The OnMyHonor.net group takes US Scouting in a direction common in other countries, with faith-specific Scouting groups. France has many local and national Scouting organizations, including national ones described as: interreligious, Catholic, Traditionalist Catholic, Protestant, Eastern Orthodox, Jewish, and Muslim. There is also a regional group, Ecuyers Saint-Michel, organized around fencing. Obviously, faith-specific Scouting can work, but it seems like an uphill hike to get it widely established in the US. Our tradition of separation of church and state extends to other, non-government groups. The new group will likely be successful among conservative Christians, but I wouldn't expect it to get a lot bigger than the Royal Rangers.
Also, note that their Christian worldview is not my Christian worldview, nor the worldview of my family or my denomination, the Protestant Episcopal Church in the USA. I was already tired of conservatives assuming that their family values were my family values. Now they are assuming that their Christianity is my Christianity, and they are still wrong.
As for DIY.org, well that story was in the business section. Despite the mention of Scouting, anything without patrols isn't even close to being Scouting. I'm sure it will be fun, but it mostly points multiple big holes in the Scouting program in the US: no presence in the mobile-connected world, split organizations for boys and girls, and disconnection with the technical world. The BSA already blew it big-time by not getting Venturing involved in FIRST Robotics. The teamwork in robotics competition is tailor-made for Scouting skills.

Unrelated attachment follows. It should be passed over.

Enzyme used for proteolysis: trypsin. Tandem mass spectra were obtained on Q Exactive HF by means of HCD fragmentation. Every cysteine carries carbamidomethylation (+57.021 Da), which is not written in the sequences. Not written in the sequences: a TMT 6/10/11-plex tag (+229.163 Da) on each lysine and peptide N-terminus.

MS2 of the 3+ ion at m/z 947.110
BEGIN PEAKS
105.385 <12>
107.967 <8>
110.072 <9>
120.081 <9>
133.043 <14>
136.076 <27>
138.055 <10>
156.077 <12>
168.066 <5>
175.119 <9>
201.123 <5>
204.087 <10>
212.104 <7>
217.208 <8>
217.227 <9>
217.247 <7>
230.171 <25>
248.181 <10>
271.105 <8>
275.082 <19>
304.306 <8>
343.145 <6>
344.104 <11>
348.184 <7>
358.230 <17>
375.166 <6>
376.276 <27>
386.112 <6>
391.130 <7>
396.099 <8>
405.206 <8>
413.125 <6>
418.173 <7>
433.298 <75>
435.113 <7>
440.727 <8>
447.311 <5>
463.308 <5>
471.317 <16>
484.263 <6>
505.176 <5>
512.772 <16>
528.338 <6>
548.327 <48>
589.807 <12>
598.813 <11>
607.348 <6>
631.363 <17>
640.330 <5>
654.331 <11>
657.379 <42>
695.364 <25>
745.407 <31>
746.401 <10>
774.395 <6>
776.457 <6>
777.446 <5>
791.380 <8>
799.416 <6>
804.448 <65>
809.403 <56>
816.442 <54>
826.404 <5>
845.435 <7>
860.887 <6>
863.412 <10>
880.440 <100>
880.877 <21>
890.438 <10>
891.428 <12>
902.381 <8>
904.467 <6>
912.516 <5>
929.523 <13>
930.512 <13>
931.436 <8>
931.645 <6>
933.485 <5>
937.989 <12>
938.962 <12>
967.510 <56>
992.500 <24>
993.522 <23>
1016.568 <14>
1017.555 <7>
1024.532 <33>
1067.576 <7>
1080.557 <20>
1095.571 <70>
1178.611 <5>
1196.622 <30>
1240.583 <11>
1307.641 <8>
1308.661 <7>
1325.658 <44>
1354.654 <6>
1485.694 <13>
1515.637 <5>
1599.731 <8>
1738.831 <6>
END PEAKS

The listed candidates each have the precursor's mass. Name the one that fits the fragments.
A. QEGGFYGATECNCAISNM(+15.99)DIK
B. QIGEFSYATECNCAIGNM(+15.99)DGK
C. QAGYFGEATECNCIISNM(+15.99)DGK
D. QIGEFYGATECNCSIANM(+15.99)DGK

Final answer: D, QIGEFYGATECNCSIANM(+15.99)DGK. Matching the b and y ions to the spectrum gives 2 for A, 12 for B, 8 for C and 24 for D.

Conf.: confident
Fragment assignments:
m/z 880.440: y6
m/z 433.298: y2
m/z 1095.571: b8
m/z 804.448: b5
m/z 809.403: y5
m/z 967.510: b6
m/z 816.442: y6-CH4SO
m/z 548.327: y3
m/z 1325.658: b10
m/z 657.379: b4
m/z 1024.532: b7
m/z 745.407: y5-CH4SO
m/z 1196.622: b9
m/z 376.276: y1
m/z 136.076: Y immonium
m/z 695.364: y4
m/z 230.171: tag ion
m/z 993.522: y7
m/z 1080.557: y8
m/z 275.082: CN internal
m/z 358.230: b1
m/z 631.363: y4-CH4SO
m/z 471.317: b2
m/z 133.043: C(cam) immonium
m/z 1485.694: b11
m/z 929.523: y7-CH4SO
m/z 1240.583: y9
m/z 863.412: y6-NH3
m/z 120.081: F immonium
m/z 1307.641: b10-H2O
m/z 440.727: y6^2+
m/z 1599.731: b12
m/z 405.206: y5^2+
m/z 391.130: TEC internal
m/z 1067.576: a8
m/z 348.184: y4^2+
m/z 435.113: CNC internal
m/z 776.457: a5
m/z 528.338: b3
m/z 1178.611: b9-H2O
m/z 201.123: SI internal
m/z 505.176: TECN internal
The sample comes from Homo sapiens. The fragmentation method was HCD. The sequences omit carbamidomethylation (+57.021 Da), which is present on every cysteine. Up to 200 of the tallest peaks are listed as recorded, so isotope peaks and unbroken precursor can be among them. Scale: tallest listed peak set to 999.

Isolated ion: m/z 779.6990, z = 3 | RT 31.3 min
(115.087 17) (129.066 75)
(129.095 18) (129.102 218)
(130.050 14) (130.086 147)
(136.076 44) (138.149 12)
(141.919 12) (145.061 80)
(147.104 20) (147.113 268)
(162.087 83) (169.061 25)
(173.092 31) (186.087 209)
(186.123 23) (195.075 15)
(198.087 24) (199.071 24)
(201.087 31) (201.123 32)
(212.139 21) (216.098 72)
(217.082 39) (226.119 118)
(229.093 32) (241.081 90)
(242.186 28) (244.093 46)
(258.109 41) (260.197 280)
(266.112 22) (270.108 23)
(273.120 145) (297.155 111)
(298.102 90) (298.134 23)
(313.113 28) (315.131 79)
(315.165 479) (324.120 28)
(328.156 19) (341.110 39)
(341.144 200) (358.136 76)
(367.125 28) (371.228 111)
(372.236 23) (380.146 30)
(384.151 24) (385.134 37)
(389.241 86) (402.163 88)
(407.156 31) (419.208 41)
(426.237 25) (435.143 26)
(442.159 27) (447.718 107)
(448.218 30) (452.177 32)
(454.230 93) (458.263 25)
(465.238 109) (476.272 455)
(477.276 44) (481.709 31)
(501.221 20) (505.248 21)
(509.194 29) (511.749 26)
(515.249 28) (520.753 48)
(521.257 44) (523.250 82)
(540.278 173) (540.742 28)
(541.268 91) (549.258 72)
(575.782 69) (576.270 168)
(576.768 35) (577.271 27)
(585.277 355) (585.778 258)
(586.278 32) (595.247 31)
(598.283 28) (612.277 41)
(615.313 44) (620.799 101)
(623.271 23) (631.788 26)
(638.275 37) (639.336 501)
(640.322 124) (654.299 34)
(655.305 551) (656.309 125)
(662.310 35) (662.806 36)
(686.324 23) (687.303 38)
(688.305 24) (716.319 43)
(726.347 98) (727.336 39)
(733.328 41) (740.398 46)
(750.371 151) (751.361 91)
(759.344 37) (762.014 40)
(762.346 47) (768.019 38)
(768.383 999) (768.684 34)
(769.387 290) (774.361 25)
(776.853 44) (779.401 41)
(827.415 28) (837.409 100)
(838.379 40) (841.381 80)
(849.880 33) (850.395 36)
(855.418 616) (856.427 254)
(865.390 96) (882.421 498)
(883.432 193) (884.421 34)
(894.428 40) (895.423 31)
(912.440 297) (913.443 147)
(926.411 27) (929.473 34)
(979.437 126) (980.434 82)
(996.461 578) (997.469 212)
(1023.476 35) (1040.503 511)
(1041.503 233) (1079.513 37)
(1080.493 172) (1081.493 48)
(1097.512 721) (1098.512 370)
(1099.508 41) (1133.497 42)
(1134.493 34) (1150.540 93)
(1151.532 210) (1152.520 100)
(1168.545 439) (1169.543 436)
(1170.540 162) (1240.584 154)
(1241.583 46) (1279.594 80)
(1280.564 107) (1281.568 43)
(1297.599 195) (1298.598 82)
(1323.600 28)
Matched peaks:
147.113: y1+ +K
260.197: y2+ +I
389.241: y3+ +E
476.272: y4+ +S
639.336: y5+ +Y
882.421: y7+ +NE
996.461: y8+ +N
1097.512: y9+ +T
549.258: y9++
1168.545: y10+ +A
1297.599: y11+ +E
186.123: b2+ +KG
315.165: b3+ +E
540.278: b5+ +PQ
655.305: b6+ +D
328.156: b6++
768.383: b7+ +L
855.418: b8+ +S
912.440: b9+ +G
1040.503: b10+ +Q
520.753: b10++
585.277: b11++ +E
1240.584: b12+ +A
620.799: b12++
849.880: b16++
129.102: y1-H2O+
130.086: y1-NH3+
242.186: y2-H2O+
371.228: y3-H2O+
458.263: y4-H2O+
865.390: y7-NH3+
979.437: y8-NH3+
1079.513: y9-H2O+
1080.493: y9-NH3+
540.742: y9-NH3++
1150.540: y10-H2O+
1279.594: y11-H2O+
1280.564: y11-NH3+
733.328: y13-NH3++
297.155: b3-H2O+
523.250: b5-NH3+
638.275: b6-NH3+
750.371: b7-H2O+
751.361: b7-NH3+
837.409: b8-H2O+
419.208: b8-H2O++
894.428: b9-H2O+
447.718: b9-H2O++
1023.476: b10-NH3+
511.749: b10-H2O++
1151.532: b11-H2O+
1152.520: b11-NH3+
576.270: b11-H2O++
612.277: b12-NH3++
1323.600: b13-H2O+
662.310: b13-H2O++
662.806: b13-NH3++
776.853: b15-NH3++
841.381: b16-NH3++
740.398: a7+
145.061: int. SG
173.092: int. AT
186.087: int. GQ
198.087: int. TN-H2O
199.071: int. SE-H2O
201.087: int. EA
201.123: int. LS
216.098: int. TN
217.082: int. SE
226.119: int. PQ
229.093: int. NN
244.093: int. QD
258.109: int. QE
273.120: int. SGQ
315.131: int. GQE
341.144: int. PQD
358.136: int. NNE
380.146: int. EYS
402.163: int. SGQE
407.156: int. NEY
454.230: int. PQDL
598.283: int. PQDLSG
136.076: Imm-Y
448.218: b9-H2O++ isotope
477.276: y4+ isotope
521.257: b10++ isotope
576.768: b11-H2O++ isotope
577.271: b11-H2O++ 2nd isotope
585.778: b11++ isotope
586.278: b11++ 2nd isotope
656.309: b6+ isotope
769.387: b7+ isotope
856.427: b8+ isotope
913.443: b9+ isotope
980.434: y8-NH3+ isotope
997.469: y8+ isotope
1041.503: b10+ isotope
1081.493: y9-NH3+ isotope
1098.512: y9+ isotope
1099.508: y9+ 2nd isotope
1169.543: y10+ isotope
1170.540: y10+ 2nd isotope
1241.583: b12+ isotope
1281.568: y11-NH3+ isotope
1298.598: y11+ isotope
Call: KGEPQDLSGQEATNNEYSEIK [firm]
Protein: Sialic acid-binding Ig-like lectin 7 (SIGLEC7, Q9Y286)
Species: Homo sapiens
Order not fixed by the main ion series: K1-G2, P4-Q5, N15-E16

Neither group will have an impact on the BSA or the GSUSA. The fate of those groups is in their own hands. They need pay attention to what is working for the other groups and how to incorporate that into their own programs.
April 21, 2013
BSA Proposes "It Gets Worse" Policy
The Boy Scouts of America have a resolution on membership policy that will be voted on in May. This opens Scouting to gay youth, but leaves the adult rules unchanged. The adult rules do not allow "individuals who are open or avowed homosexuals or who engage in behavior that would become a distraction to the mission of the BSA." In other words, stay in the closet if you want to be a Scout leader.
So what happens when a gay Scout turns 18? Before then, they were moral enough to be a Scout, but now, an instant later, they are not. Before, they were accepted, but now, they are out. Bizarrely, they can be in and out at the same time, because they can be a youth Venturer until age 21 while forbidden to be an over-18 adult leader in Cub or Boy Scouts.